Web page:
MP for the Movement Birgitta Jónsdóttir says that the Icelandic government has advised her not to travel to the US, due to a criminal investigation being conducted against Wikileaks.
Birgitta was at one time a volunteer for Wikileaks. In January 2010, the US Department of Justice told Twitter to give them access to her account, in order to read her private messages. Birgitta fought the case, with the help of the American Civil Liberties Union (ACLU) and Electronic Frontier Foundation (EFF). The International Parliamentarian Union (IPU) also responded with alarm that the US Department was taking this step.
Birgitta now writes that she has received contradictory messages from the US and her own government on her freedom of movement.
During my second meeting at the Icelandic State Department to discuss my Twitter case, I got a message from the newly appointed US Ambassador Luis E Arreaga, delivered by the assistant of the foreign affairs minister in Iceland. Ambassador Arreaga had been instructed by the US department of justice to give me the following verbal message: a) I would not be subjected to involuntary interrogation; b) I was free to travel to the US; c) I was not subject to criminal investigation.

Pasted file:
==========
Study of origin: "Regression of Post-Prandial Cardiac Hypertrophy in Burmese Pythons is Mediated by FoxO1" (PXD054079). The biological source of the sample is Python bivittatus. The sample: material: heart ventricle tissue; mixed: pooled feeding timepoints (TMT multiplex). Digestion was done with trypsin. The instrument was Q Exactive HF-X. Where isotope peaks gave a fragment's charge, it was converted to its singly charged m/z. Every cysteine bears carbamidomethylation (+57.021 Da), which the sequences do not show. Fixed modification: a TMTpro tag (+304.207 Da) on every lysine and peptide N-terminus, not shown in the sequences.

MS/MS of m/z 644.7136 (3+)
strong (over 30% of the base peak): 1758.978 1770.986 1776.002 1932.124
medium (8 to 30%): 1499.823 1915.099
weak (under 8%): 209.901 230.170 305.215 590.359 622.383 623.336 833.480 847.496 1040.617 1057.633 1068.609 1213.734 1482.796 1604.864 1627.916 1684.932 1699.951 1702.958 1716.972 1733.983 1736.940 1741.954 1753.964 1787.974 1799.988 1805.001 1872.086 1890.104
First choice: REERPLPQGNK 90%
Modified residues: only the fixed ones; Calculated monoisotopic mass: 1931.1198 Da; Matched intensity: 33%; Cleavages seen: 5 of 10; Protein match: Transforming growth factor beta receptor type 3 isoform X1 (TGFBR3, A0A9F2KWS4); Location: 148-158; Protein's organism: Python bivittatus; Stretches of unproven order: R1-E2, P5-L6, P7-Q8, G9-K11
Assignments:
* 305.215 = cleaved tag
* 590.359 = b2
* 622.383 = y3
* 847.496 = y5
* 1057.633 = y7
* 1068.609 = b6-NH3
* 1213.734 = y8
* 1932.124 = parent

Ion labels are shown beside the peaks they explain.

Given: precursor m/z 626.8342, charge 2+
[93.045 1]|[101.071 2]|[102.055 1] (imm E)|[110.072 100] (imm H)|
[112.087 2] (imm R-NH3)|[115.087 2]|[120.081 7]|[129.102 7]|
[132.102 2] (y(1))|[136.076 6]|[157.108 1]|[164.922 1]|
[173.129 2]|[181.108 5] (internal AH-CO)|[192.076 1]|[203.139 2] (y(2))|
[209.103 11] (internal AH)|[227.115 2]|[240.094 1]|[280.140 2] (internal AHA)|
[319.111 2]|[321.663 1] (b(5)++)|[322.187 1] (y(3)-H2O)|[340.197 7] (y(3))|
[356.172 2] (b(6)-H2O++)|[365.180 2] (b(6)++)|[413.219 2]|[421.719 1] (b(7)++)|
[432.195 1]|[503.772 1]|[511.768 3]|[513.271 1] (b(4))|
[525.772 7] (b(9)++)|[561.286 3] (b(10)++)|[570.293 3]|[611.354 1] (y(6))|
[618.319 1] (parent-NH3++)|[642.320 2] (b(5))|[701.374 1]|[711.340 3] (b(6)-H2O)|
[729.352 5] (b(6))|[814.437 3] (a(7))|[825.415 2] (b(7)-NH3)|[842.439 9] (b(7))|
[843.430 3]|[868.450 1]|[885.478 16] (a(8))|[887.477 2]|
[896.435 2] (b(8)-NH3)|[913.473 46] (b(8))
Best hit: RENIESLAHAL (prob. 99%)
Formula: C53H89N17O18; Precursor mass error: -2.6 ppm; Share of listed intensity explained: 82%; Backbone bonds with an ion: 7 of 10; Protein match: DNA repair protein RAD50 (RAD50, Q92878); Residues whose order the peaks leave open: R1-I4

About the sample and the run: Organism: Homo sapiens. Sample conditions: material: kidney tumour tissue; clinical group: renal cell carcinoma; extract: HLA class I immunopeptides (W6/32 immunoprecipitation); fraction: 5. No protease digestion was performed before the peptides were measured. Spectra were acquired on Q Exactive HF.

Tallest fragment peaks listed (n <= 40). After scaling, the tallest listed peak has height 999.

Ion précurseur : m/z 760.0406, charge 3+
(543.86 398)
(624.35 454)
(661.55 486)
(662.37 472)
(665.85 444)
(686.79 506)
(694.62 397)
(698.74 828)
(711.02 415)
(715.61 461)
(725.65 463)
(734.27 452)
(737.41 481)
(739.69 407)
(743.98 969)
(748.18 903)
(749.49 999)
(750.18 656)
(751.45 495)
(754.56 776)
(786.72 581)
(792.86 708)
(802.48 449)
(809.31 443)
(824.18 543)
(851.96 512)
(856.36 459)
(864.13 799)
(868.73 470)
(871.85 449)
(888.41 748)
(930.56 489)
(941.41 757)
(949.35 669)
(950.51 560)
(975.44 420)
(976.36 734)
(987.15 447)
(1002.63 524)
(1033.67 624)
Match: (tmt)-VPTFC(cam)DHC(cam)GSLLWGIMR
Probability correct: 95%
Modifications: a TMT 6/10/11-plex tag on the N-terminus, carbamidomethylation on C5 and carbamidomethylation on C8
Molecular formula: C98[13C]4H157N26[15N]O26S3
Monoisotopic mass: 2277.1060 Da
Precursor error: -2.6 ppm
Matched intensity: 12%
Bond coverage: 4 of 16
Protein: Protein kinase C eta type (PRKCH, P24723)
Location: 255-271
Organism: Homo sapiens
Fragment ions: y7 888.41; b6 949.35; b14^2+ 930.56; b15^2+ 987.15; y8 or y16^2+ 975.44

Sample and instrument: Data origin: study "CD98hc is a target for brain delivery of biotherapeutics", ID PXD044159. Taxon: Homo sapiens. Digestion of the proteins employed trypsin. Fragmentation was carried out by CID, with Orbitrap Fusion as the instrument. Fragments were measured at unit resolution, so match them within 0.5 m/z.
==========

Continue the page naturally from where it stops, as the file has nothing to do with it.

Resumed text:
Despite this message, the Icelandic State Department strongly advised me against traveling to the US; the same applied to my EFF and ACLU legal advisers. Shortly after this message, their caution proved to have been prudent because my lawyers spotted at least two sealed grand jury documents relating to me when requesting access to all documents pertaining to my case. Of course, I have not been able to find out what these documents entail.
She adds that as one of the early supporters of the Bradley Manning Support Network – currently being investigated by the US Army – she wonders if she will be subject to another investigation.
For more on Birgitta’s case, read Christopher Czechowicz’s article on the subject.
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